Grant's Secret Service: The Intelligence War from Belmont to Appomattox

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9780803220058: Grant's Secret Service: The Intelligence War from Belmont to Appomattox

William B. Feis offers us the first scholarly examination of the use of military intelligence under Ulysses S. Grant’s command during the Civil War. Feis makes the new and provocative argument that Grant’s use of the Army of the Potomac’s Bureau of Military Information played a significant role in Lee’s defeat. Feis’s work articulately rebuts accusations by Grant’s detractors that his battlefield successes involved little more than the bludgeoning of an undermanned and outgunned opponent.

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From the Publisher:

"(A) magisterial analysis of Ulysses Grant's acquisition and use of military intelligence from his first days in command to the end of the war in Virginia. . . .Feis makes comprehensive use of archival and published sources to show how Grant tried to 'keep himself posted.'"—Publishers Weekly.

"In this intelligent, informed, and copiously detailed account, Feis (history, Buena Vista Univ.) counters the common view that Ulysses Grant disdained military intelligence and fought on intuition alone by showing that Grant slowly acquired respect for and reliance on intelligence as the complexity and range of war widened and as intelligence gathering improved. . . .Feis’s book offers the first full-dress study of military intelligence and Grant’s command. It also provides an essential primer on the ways intelligence was gathered and assessed during the war."—Library Journal.

"The art of war is simple enough," said Ulysses S. Grant. "Find out where your enemy is. Get at him as soon as you can. Strike him as hard as you can and as often as you can and keep moving on." Much has been written on Grant and his pursuit of the latter two prescriptions; William B. Feis offers us the first scholarly examination of Grant's first principle, the often vexing question of just where his enemy was and what he was doing. In the western theater, Grant was successful despite limited intelligence resources; his victories there stemmed in part from his ability to analyze his opponents and anticipate their actions. In the absence of intelligence data, Grant's initiative, determination, and drive carried him to success. In the East, however, to overcome Lee's advantages of strategic and operational mobility coupled with his own initiative, Grant had to adapt and became more reliant on intelligence to provide information about Confederate movements and intentions.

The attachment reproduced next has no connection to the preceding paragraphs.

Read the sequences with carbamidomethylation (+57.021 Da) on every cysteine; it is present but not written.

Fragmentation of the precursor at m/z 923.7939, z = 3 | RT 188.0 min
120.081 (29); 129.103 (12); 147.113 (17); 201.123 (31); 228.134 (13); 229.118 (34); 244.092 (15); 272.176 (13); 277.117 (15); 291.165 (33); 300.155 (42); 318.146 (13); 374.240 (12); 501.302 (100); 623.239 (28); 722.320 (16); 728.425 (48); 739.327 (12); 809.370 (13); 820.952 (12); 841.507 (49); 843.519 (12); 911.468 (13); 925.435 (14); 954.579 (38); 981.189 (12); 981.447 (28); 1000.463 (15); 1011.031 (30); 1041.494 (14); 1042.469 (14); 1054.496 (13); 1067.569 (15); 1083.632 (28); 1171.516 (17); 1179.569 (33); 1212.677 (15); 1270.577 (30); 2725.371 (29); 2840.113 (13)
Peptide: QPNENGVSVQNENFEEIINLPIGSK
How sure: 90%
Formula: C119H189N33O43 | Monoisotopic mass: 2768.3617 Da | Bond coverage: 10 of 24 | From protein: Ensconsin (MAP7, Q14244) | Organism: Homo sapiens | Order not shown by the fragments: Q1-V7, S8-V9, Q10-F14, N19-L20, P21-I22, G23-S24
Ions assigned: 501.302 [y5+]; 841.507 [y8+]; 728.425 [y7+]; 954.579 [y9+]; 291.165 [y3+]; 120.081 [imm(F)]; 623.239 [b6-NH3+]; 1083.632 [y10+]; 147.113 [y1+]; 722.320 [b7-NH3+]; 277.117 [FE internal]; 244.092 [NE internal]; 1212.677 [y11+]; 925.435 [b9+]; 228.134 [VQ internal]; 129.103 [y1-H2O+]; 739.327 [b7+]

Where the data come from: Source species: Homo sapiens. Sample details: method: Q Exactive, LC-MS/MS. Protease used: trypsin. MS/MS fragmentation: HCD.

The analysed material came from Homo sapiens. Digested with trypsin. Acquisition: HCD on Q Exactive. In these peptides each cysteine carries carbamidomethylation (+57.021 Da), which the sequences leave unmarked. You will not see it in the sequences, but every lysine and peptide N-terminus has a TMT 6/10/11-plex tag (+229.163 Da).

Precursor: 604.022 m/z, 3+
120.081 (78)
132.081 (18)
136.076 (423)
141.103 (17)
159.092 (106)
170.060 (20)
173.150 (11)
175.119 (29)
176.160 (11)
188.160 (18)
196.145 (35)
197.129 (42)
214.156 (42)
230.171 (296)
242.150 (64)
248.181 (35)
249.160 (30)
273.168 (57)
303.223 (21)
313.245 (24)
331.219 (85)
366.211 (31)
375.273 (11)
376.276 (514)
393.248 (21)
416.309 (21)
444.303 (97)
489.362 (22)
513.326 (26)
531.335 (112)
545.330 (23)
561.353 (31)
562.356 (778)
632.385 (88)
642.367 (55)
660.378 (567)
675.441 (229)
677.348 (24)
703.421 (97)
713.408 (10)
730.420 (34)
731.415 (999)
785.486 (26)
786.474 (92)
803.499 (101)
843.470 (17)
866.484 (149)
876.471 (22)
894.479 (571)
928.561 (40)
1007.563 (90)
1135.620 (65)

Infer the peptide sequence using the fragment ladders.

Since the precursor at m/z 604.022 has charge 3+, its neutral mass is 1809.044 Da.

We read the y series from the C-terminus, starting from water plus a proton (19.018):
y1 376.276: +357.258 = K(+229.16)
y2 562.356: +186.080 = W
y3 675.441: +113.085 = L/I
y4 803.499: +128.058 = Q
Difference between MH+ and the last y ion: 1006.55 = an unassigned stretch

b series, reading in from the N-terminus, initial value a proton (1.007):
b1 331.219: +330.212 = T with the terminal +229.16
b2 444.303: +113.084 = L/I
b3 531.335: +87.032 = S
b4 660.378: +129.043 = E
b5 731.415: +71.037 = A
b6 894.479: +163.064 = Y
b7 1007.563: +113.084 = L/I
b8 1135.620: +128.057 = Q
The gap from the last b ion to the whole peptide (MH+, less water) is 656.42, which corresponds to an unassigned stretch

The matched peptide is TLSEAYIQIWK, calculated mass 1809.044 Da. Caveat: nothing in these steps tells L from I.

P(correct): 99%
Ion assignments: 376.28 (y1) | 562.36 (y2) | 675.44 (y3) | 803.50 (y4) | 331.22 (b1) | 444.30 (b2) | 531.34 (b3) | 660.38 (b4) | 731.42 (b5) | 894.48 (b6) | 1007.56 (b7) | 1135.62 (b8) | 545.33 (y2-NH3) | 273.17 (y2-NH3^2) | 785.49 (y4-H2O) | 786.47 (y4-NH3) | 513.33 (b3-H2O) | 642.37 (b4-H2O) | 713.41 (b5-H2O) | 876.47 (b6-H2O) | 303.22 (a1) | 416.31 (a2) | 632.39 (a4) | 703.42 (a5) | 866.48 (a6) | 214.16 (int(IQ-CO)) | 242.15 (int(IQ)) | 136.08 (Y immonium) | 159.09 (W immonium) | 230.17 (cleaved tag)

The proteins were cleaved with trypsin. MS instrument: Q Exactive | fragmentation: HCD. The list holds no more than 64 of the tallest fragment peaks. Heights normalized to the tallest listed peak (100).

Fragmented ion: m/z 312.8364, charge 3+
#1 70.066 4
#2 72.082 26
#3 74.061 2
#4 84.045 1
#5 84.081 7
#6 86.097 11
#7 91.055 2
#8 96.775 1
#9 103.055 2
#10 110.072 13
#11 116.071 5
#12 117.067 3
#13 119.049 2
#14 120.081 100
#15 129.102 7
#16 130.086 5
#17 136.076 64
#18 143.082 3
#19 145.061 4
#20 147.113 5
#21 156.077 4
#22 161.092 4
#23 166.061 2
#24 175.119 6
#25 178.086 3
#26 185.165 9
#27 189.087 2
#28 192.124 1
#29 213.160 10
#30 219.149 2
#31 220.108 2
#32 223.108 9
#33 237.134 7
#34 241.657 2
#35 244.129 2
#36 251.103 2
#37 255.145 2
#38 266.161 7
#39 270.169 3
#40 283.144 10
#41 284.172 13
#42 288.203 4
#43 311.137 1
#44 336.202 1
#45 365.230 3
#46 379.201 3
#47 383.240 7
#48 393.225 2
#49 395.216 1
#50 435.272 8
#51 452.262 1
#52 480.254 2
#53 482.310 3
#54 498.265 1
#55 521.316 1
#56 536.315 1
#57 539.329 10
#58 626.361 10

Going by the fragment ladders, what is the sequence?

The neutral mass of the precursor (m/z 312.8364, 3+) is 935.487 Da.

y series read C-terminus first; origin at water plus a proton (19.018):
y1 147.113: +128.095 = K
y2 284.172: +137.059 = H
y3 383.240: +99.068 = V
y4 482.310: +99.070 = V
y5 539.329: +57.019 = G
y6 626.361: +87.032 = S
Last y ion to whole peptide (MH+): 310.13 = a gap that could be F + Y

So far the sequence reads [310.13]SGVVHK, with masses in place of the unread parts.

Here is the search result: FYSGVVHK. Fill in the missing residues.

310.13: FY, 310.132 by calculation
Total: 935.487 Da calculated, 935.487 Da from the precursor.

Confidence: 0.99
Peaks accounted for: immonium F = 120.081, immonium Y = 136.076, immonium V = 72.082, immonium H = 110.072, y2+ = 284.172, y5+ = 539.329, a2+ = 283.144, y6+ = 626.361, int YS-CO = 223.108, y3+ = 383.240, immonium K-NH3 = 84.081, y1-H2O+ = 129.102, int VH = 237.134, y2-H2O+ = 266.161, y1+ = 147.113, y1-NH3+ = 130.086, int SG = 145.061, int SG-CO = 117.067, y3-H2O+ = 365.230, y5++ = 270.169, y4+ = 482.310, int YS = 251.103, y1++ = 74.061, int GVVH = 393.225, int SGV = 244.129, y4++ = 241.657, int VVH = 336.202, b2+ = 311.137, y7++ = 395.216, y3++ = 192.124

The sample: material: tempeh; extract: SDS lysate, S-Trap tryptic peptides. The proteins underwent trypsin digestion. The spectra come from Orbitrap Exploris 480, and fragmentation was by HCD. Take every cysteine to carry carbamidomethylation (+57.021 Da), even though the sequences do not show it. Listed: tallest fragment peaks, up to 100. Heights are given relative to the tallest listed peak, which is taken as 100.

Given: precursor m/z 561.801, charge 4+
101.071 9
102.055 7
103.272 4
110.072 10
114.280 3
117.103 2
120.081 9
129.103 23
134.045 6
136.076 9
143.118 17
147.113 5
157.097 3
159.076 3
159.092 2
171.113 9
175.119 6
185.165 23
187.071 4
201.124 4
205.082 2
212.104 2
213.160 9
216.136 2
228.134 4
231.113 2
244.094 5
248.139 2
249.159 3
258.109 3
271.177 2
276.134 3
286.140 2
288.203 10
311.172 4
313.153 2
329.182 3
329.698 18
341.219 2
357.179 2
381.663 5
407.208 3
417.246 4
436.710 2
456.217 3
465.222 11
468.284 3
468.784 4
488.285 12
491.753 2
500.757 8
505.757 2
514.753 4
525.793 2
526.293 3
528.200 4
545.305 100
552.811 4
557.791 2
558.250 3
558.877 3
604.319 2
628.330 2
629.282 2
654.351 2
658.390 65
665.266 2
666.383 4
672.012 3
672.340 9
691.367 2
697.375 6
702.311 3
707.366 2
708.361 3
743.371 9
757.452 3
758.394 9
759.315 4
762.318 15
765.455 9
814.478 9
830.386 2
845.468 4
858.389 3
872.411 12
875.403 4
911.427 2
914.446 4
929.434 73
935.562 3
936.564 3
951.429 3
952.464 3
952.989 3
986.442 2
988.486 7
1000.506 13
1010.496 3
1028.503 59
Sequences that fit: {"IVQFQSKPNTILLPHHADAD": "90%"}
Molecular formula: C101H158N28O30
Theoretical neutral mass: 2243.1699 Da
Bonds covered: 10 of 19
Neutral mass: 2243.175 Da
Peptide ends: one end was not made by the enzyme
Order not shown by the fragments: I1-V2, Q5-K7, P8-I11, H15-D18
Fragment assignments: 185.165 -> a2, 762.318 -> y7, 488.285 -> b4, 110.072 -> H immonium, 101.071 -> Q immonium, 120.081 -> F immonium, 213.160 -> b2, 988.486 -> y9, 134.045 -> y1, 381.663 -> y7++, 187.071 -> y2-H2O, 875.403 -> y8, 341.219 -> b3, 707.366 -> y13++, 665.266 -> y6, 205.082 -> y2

Feis makes the new and provocative argument that Grant's use of the Army of the Potomac's Bureau of Military Information played a significant role in Lee's defeat. Grant's Secret Service articulately rebuts accusations by Grant's detractors that his battlefield successes involved little more than the bludgeoning of an undermanned and outgunned opponent.

William B. Feis is an assistant professor of history at Buena Vista University. He has published several essays and articles, including work in North & South Magazine and Civil War History.

From the Inside Flap:

"Feis . . . provides fresh and unique insights into Grant's planning and strategy based on substantial original research focusing on how Grant used (or did not use) intelligence information throughout the war. . . . Anyone interested in the American Civil War will appreciate Feis's splendid book."—Choice.

"In this intelligent, informed, and copiously detailed account, Feis (history, Buena Vista Univ.) counters the common view that Ulysses Grant disdained military intelligence and fought on intuition alone by showing that Grant slowly acquired respect for and reliance on intelligence as the complexity and range of war widened and as intelligence gathering improved. . . . Feis’s book offers the first full-dress study of military intelligence and Grant’s command. It also provides an essential primer on the ways intelligence was gathered and assessed during the war."—Library Journal.